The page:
First off, just to be clear, choosing the best high-end gun is nearly impossible. Players will always defend their own choice, no matter the manufacturer. That being said, the Luxe is an amazing marker. Tool-less core removal, a highly programmable board (that speaks!), hundreds of color options, excellent customer service, buttery-smooth and whisper quiet spoolie action, and extreme reliability are just some of the services this gun brings to you. And this gun really is a service; in the right hands, it dominates any scenario.

Now that you’ve seen some of the best paintball guns out there today let’s take a minute to discuss what makes two markers different on the inside.

What’s the difference between Mechanical and Electro-Pneumatic?

A mechanical firing-style marker uses no electronics, and each shot is controlled directly from the trigger. Each time you pull it, there will be one, and only one shot. This group includes pump guns, as the cocking mechanism is the player pulling the pump handle back and forth.

Mechanical markers are usually very simple and cheap. They make good beginner’s guns and are easy to maintain.

Electro-pneumatic guns, on the other hand, rely on electricity flowing through a solenoid to fire. They almost always include some basic programming, usually fire mode (semi-auto, burst, ramping, etc.) and balls-per-second, and will need some battery, either a built-in rechargeable or a standard 9-volt.

These guns are inherently complex (notice their higher prices), and need more care and maintenance than their mechanical cousins. However, they provide more options, and are much, much faster and smaller than standard mechanical markers.

What about CO2 and HPA?


Let’s make something clear right from the start here; any gun can use HPA (compressed air), but only mechanical guns can (or more accurately, should) use CO2. Here’s why:

Carbon dioxide and compressed air are, obviously, different gases, and, therefore, behave differently under various conditions. At low temperatures, CO2’s consistency drops considerably, with accuracy and efficiency differing per shot. However, at normal temperatures, CO2 stabilizes. Another problem is that CO2 is stored as a liquid, which can leak into the internals of the marker, collecting dirt and paint, and causing later malfunctions and lowered accuracy.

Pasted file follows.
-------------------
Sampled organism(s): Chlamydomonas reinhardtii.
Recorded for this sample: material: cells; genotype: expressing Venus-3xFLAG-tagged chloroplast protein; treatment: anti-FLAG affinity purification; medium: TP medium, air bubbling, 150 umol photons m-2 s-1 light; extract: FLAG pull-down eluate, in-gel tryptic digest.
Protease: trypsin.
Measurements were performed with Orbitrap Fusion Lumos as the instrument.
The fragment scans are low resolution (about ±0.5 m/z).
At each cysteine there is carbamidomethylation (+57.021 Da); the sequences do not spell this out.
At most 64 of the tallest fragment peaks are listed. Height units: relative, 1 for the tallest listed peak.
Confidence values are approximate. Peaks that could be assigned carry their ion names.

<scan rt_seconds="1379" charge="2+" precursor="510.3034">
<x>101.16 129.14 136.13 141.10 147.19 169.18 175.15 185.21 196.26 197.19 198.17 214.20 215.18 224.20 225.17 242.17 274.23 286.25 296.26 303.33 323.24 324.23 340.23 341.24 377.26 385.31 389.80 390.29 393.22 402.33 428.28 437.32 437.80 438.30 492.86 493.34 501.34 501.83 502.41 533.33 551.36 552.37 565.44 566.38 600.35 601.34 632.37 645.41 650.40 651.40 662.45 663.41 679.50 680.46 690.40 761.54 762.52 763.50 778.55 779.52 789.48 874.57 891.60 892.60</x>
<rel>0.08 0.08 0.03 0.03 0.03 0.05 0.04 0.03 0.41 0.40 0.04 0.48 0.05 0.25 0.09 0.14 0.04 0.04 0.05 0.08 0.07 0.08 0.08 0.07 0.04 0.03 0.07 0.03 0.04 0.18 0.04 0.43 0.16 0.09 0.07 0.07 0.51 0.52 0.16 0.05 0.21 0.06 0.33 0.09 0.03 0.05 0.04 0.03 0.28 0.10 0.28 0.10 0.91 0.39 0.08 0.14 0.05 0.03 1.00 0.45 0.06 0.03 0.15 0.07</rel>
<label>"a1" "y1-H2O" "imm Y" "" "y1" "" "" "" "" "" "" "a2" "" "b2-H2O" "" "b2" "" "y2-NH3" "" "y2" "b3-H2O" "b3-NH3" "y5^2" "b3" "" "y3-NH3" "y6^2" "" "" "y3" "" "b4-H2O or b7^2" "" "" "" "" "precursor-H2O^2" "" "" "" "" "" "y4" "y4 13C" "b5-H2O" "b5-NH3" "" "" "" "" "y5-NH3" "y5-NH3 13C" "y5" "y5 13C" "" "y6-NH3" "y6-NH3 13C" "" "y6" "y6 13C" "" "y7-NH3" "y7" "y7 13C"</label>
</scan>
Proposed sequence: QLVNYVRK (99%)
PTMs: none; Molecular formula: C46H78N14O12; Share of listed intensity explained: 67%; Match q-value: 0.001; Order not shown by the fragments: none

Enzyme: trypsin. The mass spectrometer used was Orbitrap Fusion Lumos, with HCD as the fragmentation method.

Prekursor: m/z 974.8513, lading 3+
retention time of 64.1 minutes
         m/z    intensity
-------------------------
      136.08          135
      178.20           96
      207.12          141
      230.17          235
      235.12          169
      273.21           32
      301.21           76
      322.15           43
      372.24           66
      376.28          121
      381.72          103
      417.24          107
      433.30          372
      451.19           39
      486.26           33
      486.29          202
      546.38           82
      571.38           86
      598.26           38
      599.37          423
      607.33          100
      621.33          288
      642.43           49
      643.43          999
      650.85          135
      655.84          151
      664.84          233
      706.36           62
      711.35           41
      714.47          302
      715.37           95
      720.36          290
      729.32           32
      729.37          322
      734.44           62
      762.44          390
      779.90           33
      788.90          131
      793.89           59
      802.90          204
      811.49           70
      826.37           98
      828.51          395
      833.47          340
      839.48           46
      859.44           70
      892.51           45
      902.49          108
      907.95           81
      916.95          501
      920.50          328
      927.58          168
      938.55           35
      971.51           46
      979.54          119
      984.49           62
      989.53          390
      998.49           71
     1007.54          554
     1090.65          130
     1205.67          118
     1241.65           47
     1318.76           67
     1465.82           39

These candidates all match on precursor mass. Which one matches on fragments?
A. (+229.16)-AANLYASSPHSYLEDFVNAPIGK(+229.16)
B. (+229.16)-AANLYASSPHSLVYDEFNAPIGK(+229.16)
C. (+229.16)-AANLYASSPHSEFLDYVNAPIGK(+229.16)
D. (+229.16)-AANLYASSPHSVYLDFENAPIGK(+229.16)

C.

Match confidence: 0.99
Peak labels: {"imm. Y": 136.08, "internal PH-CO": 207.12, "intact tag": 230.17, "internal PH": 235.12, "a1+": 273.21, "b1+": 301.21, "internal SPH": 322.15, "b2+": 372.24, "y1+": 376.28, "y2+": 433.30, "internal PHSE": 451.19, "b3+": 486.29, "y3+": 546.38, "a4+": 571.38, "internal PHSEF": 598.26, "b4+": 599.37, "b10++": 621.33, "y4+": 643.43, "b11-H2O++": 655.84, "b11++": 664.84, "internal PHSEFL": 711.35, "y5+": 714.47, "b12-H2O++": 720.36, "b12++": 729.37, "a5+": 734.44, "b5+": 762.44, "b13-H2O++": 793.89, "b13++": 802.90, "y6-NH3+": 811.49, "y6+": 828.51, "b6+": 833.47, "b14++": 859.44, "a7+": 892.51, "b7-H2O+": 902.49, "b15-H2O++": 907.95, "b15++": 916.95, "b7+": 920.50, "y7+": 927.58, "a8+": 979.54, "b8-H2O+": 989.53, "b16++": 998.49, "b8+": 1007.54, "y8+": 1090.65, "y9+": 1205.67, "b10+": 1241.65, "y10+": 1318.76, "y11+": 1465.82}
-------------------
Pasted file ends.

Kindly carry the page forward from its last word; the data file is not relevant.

This is one reason why mechanical guns can use it. Their large, simple, and open bodies allow for a higher tolerance of grime on the inside, and they are easy to clean out before it becomes a problem. Electro-pneumatic guns, on the other hand, are meant to have small profiles and be thin and precise on the inside. They need a propellent that works consistently at all temperatures is clean and can support a high rate-of-fire.

Another point to consider is price and how common each source is. CO2 is cheap, all around. The tanks, usually 12oz., 20oz., or 9-gram for some pump guns, are all cheaper than HPA tanks, and the cost to fill one is between $5-$10. Also, every field, and even some sporting goods stores will have the ability to fill your CO2 tanks, allowing you to keep playing all day.

HPA, on the other hand, is more expensive. Due to the expense of compressors (~$10,000), some fields do not support compressed air. The tanks that hold it are also much more expensive and can cost as much as $150. However, if you plan on using any high or mid-rang electric gun, HPA is far more cost-effective, as the price of modifying your electric marker to work on CO2 is about the same as just buying an HPA air system.

Just remember; mechanical guns can handle any propellant, while electro-pneumatic are mainly HPA.

So there you go! Hopefully, this guide helps you choose a gun to conquer the field and bring you joy every time you pick it up. Remember, there are hundreds of guns out there, and this guide only covers a fraction of them. So get out there and talk to the store owners and players who use these markers every day, and do your research before every purchase! A good gun will last you a life time, so make it count!